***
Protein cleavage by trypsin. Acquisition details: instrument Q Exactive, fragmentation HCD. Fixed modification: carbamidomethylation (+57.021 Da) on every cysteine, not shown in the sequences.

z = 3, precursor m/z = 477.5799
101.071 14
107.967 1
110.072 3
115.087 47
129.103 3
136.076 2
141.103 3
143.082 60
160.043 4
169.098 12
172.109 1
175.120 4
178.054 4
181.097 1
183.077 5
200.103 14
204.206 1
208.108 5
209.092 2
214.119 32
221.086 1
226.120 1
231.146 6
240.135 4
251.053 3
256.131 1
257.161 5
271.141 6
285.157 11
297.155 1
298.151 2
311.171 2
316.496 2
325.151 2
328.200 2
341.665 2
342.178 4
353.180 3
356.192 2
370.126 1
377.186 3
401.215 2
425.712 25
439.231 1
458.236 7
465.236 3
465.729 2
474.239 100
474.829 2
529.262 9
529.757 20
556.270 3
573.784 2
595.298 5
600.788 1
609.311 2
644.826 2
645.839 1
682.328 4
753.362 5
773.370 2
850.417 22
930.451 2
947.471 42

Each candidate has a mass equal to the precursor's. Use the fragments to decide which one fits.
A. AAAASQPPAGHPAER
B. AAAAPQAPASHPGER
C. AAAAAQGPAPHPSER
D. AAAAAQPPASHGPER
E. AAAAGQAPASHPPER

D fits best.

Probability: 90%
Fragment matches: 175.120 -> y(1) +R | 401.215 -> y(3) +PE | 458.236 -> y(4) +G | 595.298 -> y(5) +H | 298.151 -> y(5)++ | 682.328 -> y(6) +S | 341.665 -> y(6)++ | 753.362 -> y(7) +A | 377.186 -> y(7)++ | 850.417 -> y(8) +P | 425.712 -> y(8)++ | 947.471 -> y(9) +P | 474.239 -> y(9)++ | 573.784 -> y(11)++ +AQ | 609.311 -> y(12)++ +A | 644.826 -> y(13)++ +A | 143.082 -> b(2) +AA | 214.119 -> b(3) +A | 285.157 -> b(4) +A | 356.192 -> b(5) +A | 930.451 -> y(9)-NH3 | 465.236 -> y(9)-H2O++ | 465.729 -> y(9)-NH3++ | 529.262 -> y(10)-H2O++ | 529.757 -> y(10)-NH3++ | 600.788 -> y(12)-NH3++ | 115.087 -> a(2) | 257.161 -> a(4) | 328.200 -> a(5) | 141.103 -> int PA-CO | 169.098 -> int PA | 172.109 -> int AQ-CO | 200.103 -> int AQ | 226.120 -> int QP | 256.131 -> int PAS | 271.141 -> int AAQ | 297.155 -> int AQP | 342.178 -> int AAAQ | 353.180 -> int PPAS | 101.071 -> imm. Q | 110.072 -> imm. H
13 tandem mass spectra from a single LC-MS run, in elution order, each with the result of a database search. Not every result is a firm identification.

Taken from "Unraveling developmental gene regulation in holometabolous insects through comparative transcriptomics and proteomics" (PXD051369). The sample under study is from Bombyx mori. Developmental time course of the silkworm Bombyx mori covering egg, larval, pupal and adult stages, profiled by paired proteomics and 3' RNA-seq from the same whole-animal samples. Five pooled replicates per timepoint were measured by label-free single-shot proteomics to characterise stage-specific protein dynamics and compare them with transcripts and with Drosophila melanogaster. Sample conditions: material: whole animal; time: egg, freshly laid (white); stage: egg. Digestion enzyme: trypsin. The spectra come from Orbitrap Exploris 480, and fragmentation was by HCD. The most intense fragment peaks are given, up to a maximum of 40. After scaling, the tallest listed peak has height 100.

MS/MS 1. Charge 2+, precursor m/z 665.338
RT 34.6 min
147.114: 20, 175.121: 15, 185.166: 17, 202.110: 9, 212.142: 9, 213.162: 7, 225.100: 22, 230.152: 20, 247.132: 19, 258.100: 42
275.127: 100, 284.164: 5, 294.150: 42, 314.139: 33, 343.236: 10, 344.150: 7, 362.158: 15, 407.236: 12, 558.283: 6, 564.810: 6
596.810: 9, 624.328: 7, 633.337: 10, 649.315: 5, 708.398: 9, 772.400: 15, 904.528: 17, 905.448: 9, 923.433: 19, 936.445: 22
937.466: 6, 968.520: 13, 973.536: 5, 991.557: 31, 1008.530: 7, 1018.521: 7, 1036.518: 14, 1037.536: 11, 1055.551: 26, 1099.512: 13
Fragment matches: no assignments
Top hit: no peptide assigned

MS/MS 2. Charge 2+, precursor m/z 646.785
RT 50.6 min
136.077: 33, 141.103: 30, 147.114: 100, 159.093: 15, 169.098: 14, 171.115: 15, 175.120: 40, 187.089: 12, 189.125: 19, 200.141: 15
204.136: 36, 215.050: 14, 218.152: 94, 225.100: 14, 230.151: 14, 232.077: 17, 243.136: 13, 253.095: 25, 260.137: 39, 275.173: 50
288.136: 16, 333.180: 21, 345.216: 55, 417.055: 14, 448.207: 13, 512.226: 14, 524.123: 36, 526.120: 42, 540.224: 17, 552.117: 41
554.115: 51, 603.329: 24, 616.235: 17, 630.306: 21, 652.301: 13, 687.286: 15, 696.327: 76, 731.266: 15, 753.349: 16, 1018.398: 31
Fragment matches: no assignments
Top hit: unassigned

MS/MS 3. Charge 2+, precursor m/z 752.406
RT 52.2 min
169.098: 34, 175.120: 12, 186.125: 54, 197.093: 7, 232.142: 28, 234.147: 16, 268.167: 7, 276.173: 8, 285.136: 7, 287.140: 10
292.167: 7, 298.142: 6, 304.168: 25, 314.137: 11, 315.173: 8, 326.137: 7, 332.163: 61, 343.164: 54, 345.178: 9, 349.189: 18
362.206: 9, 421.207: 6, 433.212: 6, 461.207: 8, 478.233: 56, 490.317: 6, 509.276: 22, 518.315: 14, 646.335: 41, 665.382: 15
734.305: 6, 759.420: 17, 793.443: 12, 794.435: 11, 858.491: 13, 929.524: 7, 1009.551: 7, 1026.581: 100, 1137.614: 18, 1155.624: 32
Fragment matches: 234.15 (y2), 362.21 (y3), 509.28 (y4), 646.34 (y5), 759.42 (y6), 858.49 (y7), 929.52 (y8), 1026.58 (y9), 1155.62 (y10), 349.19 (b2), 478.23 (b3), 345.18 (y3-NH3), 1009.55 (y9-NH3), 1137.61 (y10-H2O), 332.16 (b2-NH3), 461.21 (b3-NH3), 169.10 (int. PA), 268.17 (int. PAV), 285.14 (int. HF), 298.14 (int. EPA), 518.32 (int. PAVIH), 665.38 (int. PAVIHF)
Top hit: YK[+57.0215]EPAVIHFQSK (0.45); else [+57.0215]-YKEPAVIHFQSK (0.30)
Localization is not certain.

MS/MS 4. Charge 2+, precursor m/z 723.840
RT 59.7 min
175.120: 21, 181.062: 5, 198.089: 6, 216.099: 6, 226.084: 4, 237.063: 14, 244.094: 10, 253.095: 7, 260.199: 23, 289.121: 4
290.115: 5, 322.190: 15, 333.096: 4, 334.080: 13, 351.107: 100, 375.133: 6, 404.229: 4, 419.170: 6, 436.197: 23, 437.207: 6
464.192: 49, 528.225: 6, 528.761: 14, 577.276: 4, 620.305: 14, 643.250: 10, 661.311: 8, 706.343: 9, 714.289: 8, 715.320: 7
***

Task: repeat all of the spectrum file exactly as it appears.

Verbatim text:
Protein cleavage by trypsin. Acquisition details: instrument Q Exactive, fragmentation HCD. Fixed modification: carbamidomethylation (+57.021 Da) on every cysteine, not shown in the sequences.

z = 3, precursor m/z = 477.5799
101.071 14
107.967 1
110.072 3
115.087 47
129.103 3
136.076 2
141.103 3
143.082 60
160.043 4
169.098 12
172.109 1
175.120 4
178.054 4
181.097 1
183.077 5
200.103 14
204.206 1
208.108 5
209.092 2
214.119 32
221.086 1
226.120 1
231.146 6
240.135 4
251.053 3
256.131 1
257.161 5
271.141 6
285.157 11
297.155 1
298.151 2
311.171 2
316.496 2
325.151 2
328.200 2
341.665 2
342.178 4
353.180 3
356.192 2
370.126 1
377.186 3
401.215 2
425.712 25
439.231 1
458.236 7
465.236 3
465.729 2
474.239 100
474.829 2
529.262 9
529.757 20
556.270 3
573.784 2
595.298 5
600.788 1
609.311 2
644.826 2
645.839 1
682.328 4
753.362 5
773.370 2
850.417 22
930.451 2
947.471 42

Each candidate has a mass equal to the precursor's. Use the fragments to decide which one fits.
A. AAAASQPPAGHPAER
B. AAAAPQAPASHPGER
C. AAAAAQGPAPHPSER
D. AAAAAQPPASHGPER
E. AAAAGQAPASHPPER

D fits best.

Probability: 90%
Fragment matches: 175.120 -> y(1) +R | 401.215 -> y(3) +PE | 458.236 -> y(4) +G | 595.298 -> y(5) +H | 298.151 -> y(5)++ | 682.328 -> y(6) +S | 341.665 -> y(6)++ | 753.362 -> y(7) +A | 377.186 -> y(7)++ | 850.417 -> y(8) +P | 425.712 -> y(8)++ | 947.471 -> y(9) +P | 474.239 -> y(9)++ | 573.784 -> y(11)++ +AQ | 609.311 -> y(12)++ +A | 644.826 -> y(13)++ +A | 143.082 -> b(2) +AA | 214.119 -> b(3) +A | 285.157 -> b(4) +A | 356.192 -> b(5) +A | 930.451 -> y(9)-NH3 | 465.236 -> y(9)-H2O++ | 465.729 -> y(9)-NH3++ | 529.262 -> y(10)-H2O++ | 529.757 -> y(10)-NH3++ | 600.788 -> y(12)-NH3++ | 115.087 -> a(2) | 257.161 -> a(4) | 328.200 -> a(5) | 141.103 -> int PA-CO | 169.098 -> int PA | 172.109 -> int AQ-CO | 200.103 -> int AQ | 226.120 -> int QP | 256.131 -> int PAS | 271.141 -> int AAQ | 297.155 -> int AQP | 342.178 -> int AAAQ | 353.180 -> int PPAS | 101.071 -> imm. Q | 110.072 -> imm. H
13 tandem mass spectra from a single LC-MS run, in elution order, each with the result of a database search. Not every result is a firm identification.

Taken from "Unraveling developmental gene regulation in holometabolous insects through comparative transcriptomics and proteomics" (PXD051369). The sample under study is from Bombyx mori. Developmental time course of the silkworm Bombyx mori covering egg, larval, pupal and adult stages, profiled by paired proteomics and 3' RNA-seq from the same whole-animal samples. Five pooled replicates per timepoint were measured by label-free single-shot proteomics to characterise stage-specific protein dynamics and compare them with transcripts and with Drosophila melanogaster. Sample conditions: material: whole animal; time: egg, freshly laid (white); stage: egg. Digestion enzyme: trypsin. The spectra come from Orbitrap Exploris 480, and fragmentation was by HCD. The most intense fragment peaks are given, up to a maximum of 40. After scaling, the tallest listed peak has height 100.

MS/MS 1. Charge 2+, precursor m/z 665.338
RT 34.6 min
147.114: 20, 175.121: 15, 185.166: 17, 202.110: 9, 212.142: 9, 213.162: 7, 225.100: 22, 230.152: 20, 247.132: 19, 258.100: 42
275.127: 100, 284.164: 5, 294.150: 42, 314.139: 33, 343.236: 10, 344.150: 7, 362.158: 15, 407.236: 12, 558.283: 6, 564.810: 6
596.810: 9, 624.328: 7, 633.337: 10, 649.315: 5, 708.398: 9, 772.400: 15, 904.528: 17, 905.448: 9, 923.433: 19, 936.445: 22
937.466: 6, 968.520: 13, 973.536: 5, 991.557: 31, 1008.530: 7, 1018.521: 7, 1036.518: 14, 1037.536: 11, 1055.551: 26, 1099.512: 13
Fragment matches: no assignments
Top hit: no peptide assigned

MS/MS 2. Charge 2+, precursor m/z 646.785
RT 50.6 min
136.077: 33, 141.103: 30, 147.114: 100, 159.093: 15, 169.098: 14, 171.115: 15, 175.120: 40, 187.089: 12, 189.125: 19, 200.141: 15
204.136: 36, 215.050: 14, 218.152: 94, 225.100: 14, 230.151: 14, 232.077: 17, 243.136: 13, 253.095: 25, 260.137: 39, 275.173: 50
288.136: 16, 333.180: 21, 345.216: 55, 417.055: 14, 448.207: 13, 512.226: 14, 524.123: 36, 526.120: 42, 540.224: 17, 552.117: 41
554.115: 51, 603.329: 24, 616.235: 17, 630.306: 21, 652.301: 13, 687.286: 15, 696.327: 76, 731.266: 15, 753.349: 16, 1018.398: 31
Fragment matches: no assignments
Top hit: unassigned

MS/MS 3. Charge 2+, precursor m/z 752.406
RT 52.2 min
169.098: 34, 175.120: 12, 186.125: 54, 197.093: 7, 232.142: 28, 234.147: 16, 268.167: 7, 276.173: 8, 285.136: 7, 287.140: 10
292.167: 7, 298.142: 6, 304.168: 25, 314.137: 11, 315.173: 8, 326.137: 7, 332.163: 61, 343.164: 54, 345.178: 9, 349.189: 18
362.206: 9, 421.207: 6, 433.212: 6, 461.207: 8, 478.233: 56, 490.317: 6, 509.276: 22, 518.315: 14, 646.335: 41, 665.382: 15
734.305: 6, 759.420: 17, 793.443: 12, 794.435: 11, 858.491: 13, 929.524: 7, 1009.551: 7, 1026.581: 100, 1137.614: 18, 1155.624: 32
Fragment matches: 234.15 (y2), 362.21 (y3), 509.28 (y4), 646.34 (y5), 759.42 (y6), 858.49 (y7), 929.52 (y8), 1026.58 (y9), 1155.62 (y10), 349.19 (b2), 478.23 (b3), 345.18 (y3-NH3), 1009.55 (y9-NH3), 1137.61 (y10-H2O), 332.16 (b2-NH3), 461.21 (b3-NH3), 169.10 (int. PA), 268.17 (int. PAV), 285.14 (int. HF), 298.14 (int. EPA), 518.32 (int. PAVIH), 665.38 (int. PAVIHF)
Top hit: YK[+57.0215]EPAVIHFQSK (0.45); else [+57.0215]-YKEPAVIHFQSK (0.30)
Localization is not certain.

MS/MS 4. Charge 2+, precursor m/z 723.840
RT 59.7 min
175.120: 21, 181.062: 5, 198.089: 6, 216.099: 6, 226.084: 4, 237.063: 14, 244.094: 10, 253.095: 7, 260.199: 23, 289.121: 4
290.115: 5, 322.190: 15, 333.096: 4, 334.080: 13, 351.107: 100, 375.133: 6, 404.229: 4, 419.170: 6, 436.197: 23, 437.207: 6
464.192: 49, 528.225: 6, 528.761: 14, 577.276: 4, 620.305: 14, 643.250: 10, 661.311: 8, 706.343: 9, 714.289: 8, 715.320: 7